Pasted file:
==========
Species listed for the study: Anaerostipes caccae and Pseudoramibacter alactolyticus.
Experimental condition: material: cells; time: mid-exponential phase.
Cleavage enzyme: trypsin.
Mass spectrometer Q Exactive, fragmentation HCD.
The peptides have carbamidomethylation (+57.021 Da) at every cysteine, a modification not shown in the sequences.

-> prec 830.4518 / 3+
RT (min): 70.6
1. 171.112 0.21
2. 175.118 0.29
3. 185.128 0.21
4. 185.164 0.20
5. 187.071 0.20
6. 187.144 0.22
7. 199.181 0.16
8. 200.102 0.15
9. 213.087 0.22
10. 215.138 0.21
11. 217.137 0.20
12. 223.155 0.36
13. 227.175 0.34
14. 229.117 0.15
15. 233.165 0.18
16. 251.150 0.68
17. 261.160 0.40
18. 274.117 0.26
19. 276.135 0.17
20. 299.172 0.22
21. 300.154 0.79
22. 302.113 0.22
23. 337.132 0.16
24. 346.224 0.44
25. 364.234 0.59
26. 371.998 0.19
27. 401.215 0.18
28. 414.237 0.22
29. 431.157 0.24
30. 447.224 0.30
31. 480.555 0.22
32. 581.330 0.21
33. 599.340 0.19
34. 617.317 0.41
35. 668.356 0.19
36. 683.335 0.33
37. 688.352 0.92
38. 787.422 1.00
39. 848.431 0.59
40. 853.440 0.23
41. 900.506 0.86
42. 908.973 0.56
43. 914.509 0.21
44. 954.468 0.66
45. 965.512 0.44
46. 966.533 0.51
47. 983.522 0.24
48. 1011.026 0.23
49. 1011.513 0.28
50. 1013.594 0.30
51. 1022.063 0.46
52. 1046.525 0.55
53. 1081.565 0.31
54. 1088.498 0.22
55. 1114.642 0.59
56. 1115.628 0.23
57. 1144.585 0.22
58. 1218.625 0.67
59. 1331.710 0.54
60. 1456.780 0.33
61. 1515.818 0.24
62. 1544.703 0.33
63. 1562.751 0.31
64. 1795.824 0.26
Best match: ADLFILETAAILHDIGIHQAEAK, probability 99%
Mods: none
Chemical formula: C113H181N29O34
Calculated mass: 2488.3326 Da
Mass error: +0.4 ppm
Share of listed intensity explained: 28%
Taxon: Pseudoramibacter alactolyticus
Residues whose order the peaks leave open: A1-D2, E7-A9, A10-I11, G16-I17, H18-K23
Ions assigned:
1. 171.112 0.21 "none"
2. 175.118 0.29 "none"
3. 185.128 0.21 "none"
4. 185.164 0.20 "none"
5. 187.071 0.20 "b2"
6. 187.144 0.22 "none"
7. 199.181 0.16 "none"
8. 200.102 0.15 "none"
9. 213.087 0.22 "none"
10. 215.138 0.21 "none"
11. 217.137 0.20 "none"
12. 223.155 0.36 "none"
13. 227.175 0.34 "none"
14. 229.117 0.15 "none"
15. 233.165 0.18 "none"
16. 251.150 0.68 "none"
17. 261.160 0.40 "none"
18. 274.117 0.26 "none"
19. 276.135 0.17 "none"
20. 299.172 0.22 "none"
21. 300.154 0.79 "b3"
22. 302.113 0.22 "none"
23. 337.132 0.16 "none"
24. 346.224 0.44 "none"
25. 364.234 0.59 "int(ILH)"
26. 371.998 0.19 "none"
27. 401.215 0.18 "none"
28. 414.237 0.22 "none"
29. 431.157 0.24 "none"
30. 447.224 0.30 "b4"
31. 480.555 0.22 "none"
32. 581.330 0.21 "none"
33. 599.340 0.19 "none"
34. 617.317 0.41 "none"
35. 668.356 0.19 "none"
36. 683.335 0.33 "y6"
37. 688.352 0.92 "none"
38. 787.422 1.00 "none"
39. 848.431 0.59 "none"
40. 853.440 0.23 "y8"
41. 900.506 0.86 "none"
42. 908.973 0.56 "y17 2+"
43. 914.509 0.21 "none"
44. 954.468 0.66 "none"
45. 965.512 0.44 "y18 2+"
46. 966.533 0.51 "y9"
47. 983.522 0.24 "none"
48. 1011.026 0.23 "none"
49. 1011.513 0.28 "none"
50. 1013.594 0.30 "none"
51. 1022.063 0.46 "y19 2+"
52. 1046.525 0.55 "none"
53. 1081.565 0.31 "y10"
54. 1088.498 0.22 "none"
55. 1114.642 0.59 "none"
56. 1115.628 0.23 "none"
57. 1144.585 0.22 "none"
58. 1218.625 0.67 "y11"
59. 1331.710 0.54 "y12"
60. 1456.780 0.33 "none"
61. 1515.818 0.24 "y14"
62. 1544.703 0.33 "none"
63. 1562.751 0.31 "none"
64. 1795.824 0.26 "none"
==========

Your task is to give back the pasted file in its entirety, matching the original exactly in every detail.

Species listed for the study: Anaerostipes caccae and Pseudoramibacter alactolyticus.
Experimental condition: material: cells; time: mid-exponential phase.
Cleavage enzyme: trypsin.
Mass spectrometer Q Exactive, fragmentation HCD.
The peptides have carbamidomethylation (+57.021 Da) at every cysteine, a modification not shown in the sequences.

-> prec 830.4518 / 3+
RT (min): 70.6
1. 171.112 0.21
2. 175.118 0.29
3. 185.128 0.21
4. 185.164 0.20
5. 187.071 0.20
6. 187.144 0.22
7. 199.181 0.16
8. 200.102 0.15
9. 213.087 0.22
10. 215.138 0.21
11. 217.137 0.20
12. 223.155 0.36
13. 227.175 0.34
14. 229.117 0.15
15. 233.165 0.18
16. 251.150 0.68
17. 261.160 0.40
18. 274.117 0.26
19. 276.135 0.17
20. 299.172 0.22
21. 300.154 0.79
22. 302.113 0.22
23. 337.132 0.16
24. 346.224 0.44
25. 364.234 0.59
26. 371.998 0.19
27. 401.215 0.18
28. 414.237 0.22
29. 431.157 0.24
30. 447.224 0.30
31. 480.555 0.22
32. 581.330 0.21
33. 599.340 0.19
34. 617.317 0.41
35. 668.356 0.19
36. 683.335 0.33
37. 688.352 0.92
38. 787.422 1.00
39. 848.431 0.59
40. 853.440 0.23
41. 900.506 0.86
42. 908.973 0.56
43. 914.509 0.21
44. 954.468 0.66
45. 965.512 0.44
46. 966.533 0.51
47. 983.522 0.24
48. 1011.026 0.23
49. 1011.513 0.28
50. 1013.594 0.30
51. 1022.063 0.46
52. 1046.525 0.55
53. 1081.565 0.31
54. 1088.498 0.22
55. 1114.642 0.59
56. 1115.628 0.23
57. 1144.585 0.22
58. 1218.625 0.67
59. 1331.710 0.54
60. 1456.780 0.33
61. 1515.818 0.24
62. 1544.703 0.33
63. 1562.751 0.31
64. 1795.824 0.26
Best match: ADLFILETAAILHDIGIHQAEAK, probability 99%
Mods: none
Chemical formula: C113H181N29O34
Calculated mass: 2488.3326 Da
Mass error: +0.4 ppm
Share of listed intensity explained: 28%
Taxon: Pseudoramibacter alactolyticus
Residues whose order the peaks leave open: A1-D2, E7-A9, A10-I11, G16-I17, H18-K23
Ions assigned:
1. 171.112 0.21 "none"
2. 175.118 0.29 "none"
3. 185.128 0.21 "none"
4. 185.164 0.20 "none"
5. 187.071 0.20 "b2"
6. 187.144 0.22 "none"
7. 199.181 0.16 "none"
8. 200.102 0.15 "none"
9. 213.087 0.22 "none"
10. 215.138 0.21 "none"
11. 217.137 0.20 "none"
12. 223.155 0.36 "none"
13. 227.175 0.34 "none"
14. 229.117 0.15 "none"
15. 233.165 0.18 "none"
16. 251.150 0.68 "none"
17. 261.160 0.40 "none"
18. 274.117 0.26 "none"
19. 276.135 0.17 "none"
20. 299.172 0.22 "none"
21. 300.154 0.79 "b3"
22. 302.113 0.22 "none"
23. 337.132 0.16 "none"
24. 346.224 0.44 "none"
25. 364.234 0.59 "int(ILH)"
26. 371.998 0.19 "none"
27. 401.215 0.18 "none"
28. 414.237 0.22 "none"
29. 431.157 0.24 "none"
30. 447.224 0.30 "b4"
31. 480.555 0.22 "none"
32. 581.330 0.21 "none"
33. 599.340 0.19 "none"
34. 617.317 0.41 "none"
35. 668.356 0.19 "none"
36. 683.335 0.33 "y6"
37. 688.352 0.92 "none"
38. 787.422 1.00 "none"
39. 848.431 0.59 "none"
40. 853.440 0.23 "y8"
41. 900.506 0.86 "none"
42. 908.973 0.56 "y17 2+"
43. 914.509 0.21 "none"
44. 954.468 0.66 "none"
45. 965.512 0.44 "y18 2+"
46. 966.533 0.51 "y9"
47. 983.522 0.24 "none"
48. 1011.026 0.23 "none"
49. 1011.513 0.28 "none"
50. 1013.594 0.30 "none"
51. 1022.063 0.46 "y19 2+"
52. 1046.525 0.55 "none"
53. 1081.565 0.31 "y10"
54. 1088.498 0.22 "none"
55. 1114.642 0.59 "none"
56. 1115.628 0.23 "none"
57. 1144.585 0.22 "none"
58. 1218.625 0.67 "y11"
59. 1331.710 0.54 "y12"
60. 1456.780 0.33 "none"
61. 1515.818 0.24 "y14"
62. 1544.703 0.33 "none"
63. 1562.751 0.31 "none"
64. 1795.824 0.26 "none"